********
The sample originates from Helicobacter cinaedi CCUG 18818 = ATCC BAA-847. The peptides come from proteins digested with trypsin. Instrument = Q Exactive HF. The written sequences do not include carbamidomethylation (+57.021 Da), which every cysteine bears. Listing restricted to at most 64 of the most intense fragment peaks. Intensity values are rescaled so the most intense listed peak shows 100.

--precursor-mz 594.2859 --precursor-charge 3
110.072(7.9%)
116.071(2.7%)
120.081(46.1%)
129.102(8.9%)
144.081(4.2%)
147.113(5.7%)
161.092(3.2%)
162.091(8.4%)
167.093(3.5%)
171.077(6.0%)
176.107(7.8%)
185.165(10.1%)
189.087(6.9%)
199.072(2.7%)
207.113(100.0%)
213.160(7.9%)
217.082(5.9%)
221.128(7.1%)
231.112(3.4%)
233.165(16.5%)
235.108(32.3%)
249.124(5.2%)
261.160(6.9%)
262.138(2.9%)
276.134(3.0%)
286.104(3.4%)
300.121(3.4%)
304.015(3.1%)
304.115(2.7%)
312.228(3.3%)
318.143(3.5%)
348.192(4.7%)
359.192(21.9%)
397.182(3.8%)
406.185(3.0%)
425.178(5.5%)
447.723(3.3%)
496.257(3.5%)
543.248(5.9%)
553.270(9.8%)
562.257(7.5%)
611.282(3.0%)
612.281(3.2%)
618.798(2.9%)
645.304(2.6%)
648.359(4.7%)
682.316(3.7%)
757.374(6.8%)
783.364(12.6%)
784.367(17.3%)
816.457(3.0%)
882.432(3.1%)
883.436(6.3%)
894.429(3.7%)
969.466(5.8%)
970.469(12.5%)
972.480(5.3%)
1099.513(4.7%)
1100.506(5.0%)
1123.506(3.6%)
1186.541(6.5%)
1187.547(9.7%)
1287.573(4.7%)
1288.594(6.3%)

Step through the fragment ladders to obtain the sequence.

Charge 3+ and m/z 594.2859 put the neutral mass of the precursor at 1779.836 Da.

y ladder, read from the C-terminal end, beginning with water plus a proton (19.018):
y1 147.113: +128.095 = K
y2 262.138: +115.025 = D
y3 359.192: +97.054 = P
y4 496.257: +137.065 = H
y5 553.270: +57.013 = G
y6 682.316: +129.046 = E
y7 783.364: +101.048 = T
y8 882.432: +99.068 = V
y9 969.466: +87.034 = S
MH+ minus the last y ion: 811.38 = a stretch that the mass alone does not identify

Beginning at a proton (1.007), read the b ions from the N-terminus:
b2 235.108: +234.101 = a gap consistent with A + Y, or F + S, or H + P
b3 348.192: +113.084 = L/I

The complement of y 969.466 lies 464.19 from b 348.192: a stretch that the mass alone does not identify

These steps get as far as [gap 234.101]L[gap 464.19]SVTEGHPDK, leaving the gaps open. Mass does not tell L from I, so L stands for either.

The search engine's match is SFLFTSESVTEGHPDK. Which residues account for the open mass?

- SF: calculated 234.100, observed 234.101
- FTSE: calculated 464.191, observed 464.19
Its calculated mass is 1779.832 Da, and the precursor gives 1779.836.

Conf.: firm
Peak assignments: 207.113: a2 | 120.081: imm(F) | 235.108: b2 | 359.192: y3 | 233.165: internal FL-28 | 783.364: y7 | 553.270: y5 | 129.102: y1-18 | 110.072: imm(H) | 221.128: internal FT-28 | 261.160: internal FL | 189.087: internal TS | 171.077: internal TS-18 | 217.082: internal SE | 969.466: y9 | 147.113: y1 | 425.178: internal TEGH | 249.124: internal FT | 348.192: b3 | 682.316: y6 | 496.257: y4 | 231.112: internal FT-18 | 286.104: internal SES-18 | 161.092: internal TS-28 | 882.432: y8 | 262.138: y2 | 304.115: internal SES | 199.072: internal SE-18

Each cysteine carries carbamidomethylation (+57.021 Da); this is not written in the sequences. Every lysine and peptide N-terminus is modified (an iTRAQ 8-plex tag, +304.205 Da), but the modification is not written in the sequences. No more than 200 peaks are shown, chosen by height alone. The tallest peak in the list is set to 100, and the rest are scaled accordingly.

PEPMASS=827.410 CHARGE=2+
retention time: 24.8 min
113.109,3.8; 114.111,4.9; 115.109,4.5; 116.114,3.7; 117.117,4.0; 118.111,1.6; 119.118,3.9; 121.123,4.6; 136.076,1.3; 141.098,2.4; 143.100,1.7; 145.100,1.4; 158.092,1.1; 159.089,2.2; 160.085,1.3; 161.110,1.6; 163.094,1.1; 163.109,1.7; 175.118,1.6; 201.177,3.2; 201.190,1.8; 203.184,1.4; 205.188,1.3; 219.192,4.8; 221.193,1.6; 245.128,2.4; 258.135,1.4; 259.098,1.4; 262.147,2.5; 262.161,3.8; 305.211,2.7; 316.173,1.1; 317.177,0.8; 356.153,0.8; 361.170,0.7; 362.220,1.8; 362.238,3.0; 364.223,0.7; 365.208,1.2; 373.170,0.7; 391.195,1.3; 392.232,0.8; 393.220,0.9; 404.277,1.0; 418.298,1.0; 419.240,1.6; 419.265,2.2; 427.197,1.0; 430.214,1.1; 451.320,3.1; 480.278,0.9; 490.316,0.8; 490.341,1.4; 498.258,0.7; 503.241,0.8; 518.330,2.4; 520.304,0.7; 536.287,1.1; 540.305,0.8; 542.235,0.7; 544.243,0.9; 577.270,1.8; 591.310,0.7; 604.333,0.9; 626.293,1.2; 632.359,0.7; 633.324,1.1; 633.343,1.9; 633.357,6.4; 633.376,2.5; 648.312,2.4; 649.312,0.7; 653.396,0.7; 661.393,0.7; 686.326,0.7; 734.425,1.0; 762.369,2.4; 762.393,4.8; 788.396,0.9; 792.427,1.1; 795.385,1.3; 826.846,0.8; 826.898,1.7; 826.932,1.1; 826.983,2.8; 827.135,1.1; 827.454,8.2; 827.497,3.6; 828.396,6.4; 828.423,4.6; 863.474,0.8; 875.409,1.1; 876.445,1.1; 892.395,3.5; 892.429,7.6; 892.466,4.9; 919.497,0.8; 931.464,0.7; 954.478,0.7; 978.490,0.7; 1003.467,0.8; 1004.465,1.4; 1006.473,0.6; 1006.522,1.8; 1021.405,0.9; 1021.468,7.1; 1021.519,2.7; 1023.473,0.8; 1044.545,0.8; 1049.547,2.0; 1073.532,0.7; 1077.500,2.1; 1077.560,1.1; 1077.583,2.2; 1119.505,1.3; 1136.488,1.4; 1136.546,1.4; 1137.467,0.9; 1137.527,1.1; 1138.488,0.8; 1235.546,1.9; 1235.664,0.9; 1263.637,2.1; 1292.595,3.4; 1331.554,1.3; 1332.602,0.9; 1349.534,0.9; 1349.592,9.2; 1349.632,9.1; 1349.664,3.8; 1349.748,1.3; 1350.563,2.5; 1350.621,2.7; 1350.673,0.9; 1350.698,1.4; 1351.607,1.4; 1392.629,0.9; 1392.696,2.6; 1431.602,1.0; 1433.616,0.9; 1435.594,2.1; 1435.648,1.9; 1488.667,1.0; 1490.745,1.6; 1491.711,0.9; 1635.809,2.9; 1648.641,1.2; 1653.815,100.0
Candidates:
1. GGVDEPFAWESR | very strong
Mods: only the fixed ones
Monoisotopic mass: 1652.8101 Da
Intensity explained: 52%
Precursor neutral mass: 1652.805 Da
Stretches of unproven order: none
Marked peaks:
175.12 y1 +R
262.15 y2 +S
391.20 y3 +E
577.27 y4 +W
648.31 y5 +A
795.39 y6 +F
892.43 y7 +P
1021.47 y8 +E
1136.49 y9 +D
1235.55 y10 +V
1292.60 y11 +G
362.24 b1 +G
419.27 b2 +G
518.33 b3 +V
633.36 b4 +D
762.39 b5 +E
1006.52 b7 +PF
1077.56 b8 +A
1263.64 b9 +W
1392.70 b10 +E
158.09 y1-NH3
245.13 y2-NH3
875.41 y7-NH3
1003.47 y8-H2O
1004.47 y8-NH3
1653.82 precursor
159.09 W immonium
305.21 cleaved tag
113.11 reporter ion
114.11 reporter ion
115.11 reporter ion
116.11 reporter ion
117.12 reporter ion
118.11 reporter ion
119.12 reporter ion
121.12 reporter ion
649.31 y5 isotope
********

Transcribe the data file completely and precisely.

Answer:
The sample originates from Helicobacter cinaedi CCUG 18818 = ATCC BAA-847. The peptides come from proteins digested with trypsin. Instrument = Q Exactive HF. The written sequences do not include carbamidomethylation (+57.021 Da), which every cysteine bears. Listing restricted to at most 64 of the most intense fragment peaks. Intensity values are rescaled so the most intense listed peak shows 100.

--precursor-mz 594.2859 --precursor-charge 3
110.072(7.9%)
116.071(2.7%)
120.081(46.1%)
129.102(8.9%)
144.081(4.2%)
147.113(5.7%)
161.092(3.2%)
162.091(8.4%)
167.093(3.5%)
171.077(6.0%)
176.107(7.8%)
185.165(10.1%)
189.087(6.9%)
199.072(2.7%)
207.113(100.0%)
213.160(7.9%)
217.082(5.9%)
221.128(7.1%)
231.112(3.4%)
233.165(16.5%)
235.108(32.3%)
249.124(5.2%)
261.160(6.9%)
262.138(2.9%)
276.134(3.0%)
286.104(3.4%)
300.121(3.4%)
304.015(3.1%)
304.115(2.7%)
312.228(3.3%)
318.143(3.5%)
348.192(4.7%)
359.192(21.9%)
397.182(3.8%)
406.185(3.0%)
425.178(5.5%)
447.723(3.3%)
496.257(3.5%)
543.248(5.9%)
553.270(9.8%)
562.257(7.5%)
611.282(3.0%)
612.281(3.2%)
618.798(2.9%)
645.304(2.6%)
648.359(4.7%)
682.316(3.7%)
757.374(6.8%)
783.364(12.6%)
784.367(17.3%)
816.457(3.0%)
882.432(3.1%)
883.436(6.3%)
894.429(3.7%)
969.466(5.8%)
970.469(12.5%)
972.480(5.3%)
1099.513(4.7%)
1100.506(5.0%)
1123.506(3.6%)
1186.541(6.5%)
1187.547(9.7%)
1287.573(4.7%)
1288.594(6.3%)

Step through the fragment ladders to obtain the sequence.

Charge 3+ and m/z 594.2859 put the neutral mass of the precursor at 1779.836 Da.

y ladder, read from the C-terminal end, beginning with water plus a proton (19.018):
y1 147.113: +128.095 = K
y2 262.138: +115.025 = D
y3 359.192: +97.054 = P
y4 496.257: +137.065 = H
y5 553.270: +57.013 = G
y6 682.316: +129.046 = E
y7 783.364: +101.048 = T
y8 882.432: +99.068 = V
y9 969.466: +87.034 = S
MH+ minus the last y ion: 811.38 = a stretch that the mass alone does not identify

Beginning at a proton (1.007), read the b ions from the N-terminus:
b2 235.108: +234.101 = a gap consistent with A + Y, or F + S, or H + P
b3 348.192: +113.084 = L/I

The complement of y 969.466 lies 464.19 from b 348.192: a stretch that the mass alone does not identify

These steps get as far as [gap 234.101]L[gap 464.19]SVTEGHPDK, leaving the gaps open. Mass does not tell L from I, so L stands for either.

The search engine's match is SFLFTSESVTEGHPDK. Which residues account for the open mass?

- SF: calculated 234.100, observed 234.101
- FTSE: calculated 464.191, observed 464.19
Its calculated mass is 1779.832 Da, and the precursor gives 1779.836.

Conf.: firm
Peak assignments: 207.113: a2 | 120.081: imm(F) | 235.108: b2 | 359.192: y3 | 233.165: internal FL-28 | 783.364: y7 | 553.270: y5 | 129.102: y1-18 | 110.072: imm(H) | 221.128: internal FT-28 | 261.160: internal FL | 189.087: internal TS | 171.077: internal TS-18 | 217.082: internal SE | 969.466: y9 | 147.113: y1 | 425.178: internal TEGH | 249.124: internal FT | 348.192: b3 | 682.316: y6 | 496.257: y4 | 231.112: internal FT-18 | 286.104: internal SES-18 | 161.092: internal TS-28 | 882.432: y8 | 262.138: y2 | 304.115: internal SES | 199.072: internal SE-18

Each cysteine carries carbamidomethylation (+57.021 Da); this is not written in the sequences. Every lysine and peptide N-terminus is modified (an iTRAQ 8-plex tag, +304.205 Da), but the modification is not written in the sequences. No more than 200 peaks are shown, chosen by height alone. The tallest peak in the list is set to 100, and the rest are scaled accordingly.

PEPMASS=827.410 CHARGE=2+
retention time: 24.8 min
113.109,3.8; 114.111,4.9; 115.109,4.5; 116.114,3.7; 117.117,4.0; 118.111,1.6; 119.118,3.9; 121.123,4.6; 136.076,1.3; 141.098,2.4; 143.100,1.7; 145.100,1.4; 158.092,1.1; 159.089,2.2; 160.085,1.3; 161.110,1.6; 163.094,1.1; 163.109,1.7; 175.118,1.6; 201.177,3.2; 201.190,1.8; 203.184,1.4; 205.188,1.3; 219.192,4.8; 221.193,1.6; 245.128,2.4; 258.135,1.4; 259.098,1.4; 262.147,2.5; 262.161,3.8; 305.211,2.7; 316.173,1.1; 317.177,0.8; 356.153,0.8; 361.170,0.7; 362.220,1.8; 362.238,3.0; 364.223,0.7; 365.208,1.2; 373.170,0.7; 391.195,1.3; 392.232,0.8; 393.220,0.9; 404.277,1.0; 418.298,1.0; 419.240,1.6; 419.265,2.2; 427.197,1.0; 430.214,1.1; 451.320,3.1; 480.278,0.9; 490.316,0.8; 490.341,1.4; 498.258,0.7; 503.241,0.8; 518.330,2.4; 520.304,0.7; 536.287,1.1; 540.305,0.8; 542.235,0.7; 544.243,0.9; 577.270,1.8; 591.310,0.7; 604.333,0.9; 626.293,1.2; 632.359,0.7; 633.324,1.1; 633.343,1.9; 633.357,6.4; 633.376,2.5; 648.312,2.4; 649.312,0.7; 653.396,0.7; 661.393,0.7; 686.326,0.7; 734.425,1.0; 762.369,2.4; 762.393,4.8; 788.396,0.9; 792.427,1.1; 795.385,1.3; 826.846,0.8; 826.898,1.7; 826.932,1.1; 826.983,2.8; 827.135,1.1; 827.454,8.2; 827.497,3.6; 828.396,6.4; 828.423,4.6; 863.474,0.8; 875.409,1.1; 876.445,1.1; 892.395,3.5; 892.429,7.6; 892.466,4.9; 919.497,0.8; 931.464,0.7; 954.478,0.7; 978.490,0.7; 1003.467,0.8; 1004.465,1.4; 1006.473,0.6; 1006.522,1.8; 1021.405,0.9; 1021.468,7.1; 1021.519,2.7; 1023.473,0.8; 1044.545,0.8; 1049.547,2.0; 1073.532,0.7; 1077.500,2.1; 1077.560,1.1; 1077.583,2.2; 1119.505,1.3; 1136.488,1.4; 1136.546,1.4; 1137.467,0.9; 1137.527,1.1; 1138.488,0.8; 1235.546,1.9; 1235.664,0.9; 1263.637,2.1; 1292.595,3.4; 1331.554,1.3; 1332.602,0.9; 1349.534,0.9; 1349.592,9.2; 1349.632,9.1; 1349.664,3.8; 1349.748,1.3; 1350.563,2.5; 1350.621,2.7; 1350.673,0.9; 1350.698,1.4; 1351.607,1.4; 1392.629,0.9; 1392.696,2.6; 1431.602,1.0; 1433.616,0.9; 1435.594,2.1; 1435.648,1.9; 1488.667,1.0; 1490.745,1.6; 1491.711,0.9; 1635.809,2.9; 1648.641,1.2; 1653.815,100.0
Candidates:
1. GGVDEPFAWESR | very strong
Mods: only the fixed ones
Monoisotopic mass: 1652.8101 Da
Intensity explained: 52%
Precursor neutral mass: 1652.805 Da
Stretches of unproven order: none
Marked peaks:
175.12 y1 +R
262.15 y2 +S
391.20 y3 +E
577.27 y4 +W
648.31 y5 +A
795.39 y6 +F
892.43 y7 +P
1021.47 y8 +E
1136.49 y9 +D
1235.55 y10 +V
1292.60 y11 +G
362.24 b1 +G
419.27 b2 +G
518.33 b3 +V
633.36 b4 +D
762.39 b5 +E
1006.52 b7 +PF
1077.56 b8 +A
1263.64 b9 +W
1392.70 b10 +E
158.09 y1-NH3
245.13 y2-NH3
875.41 y7-NH3
1003.47 y8-H2O
1004.47 y8-NH3
1653.82 precursor
159.09 W immonium
305.21 cleaved tag
113.11 reporter ion
114.11 reporter ion
115.11 reporter ion
116.11 reporter ion
117.12 reporter ion
118.11 reporter ion
119.12 reporter ion
121.12 reporter ion
649.31 y5 isotope